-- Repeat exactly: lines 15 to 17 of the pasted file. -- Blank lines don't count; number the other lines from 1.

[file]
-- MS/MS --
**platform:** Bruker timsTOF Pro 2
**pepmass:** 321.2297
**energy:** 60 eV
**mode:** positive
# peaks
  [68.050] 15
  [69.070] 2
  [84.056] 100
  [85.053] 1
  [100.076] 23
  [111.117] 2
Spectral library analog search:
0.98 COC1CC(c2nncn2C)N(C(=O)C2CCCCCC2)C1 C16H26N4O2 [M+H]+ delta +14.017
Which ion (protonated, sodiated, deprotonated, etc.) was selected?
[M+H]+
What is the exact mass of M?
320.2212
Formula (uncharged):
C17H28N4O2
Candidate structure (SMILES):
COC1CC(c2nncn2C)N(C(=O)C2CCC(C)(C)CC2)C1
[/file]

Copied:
Which ion (protonated, sodiated, deprotonated, etc.) was selected?
[M+H]+
What is the exact mass of M?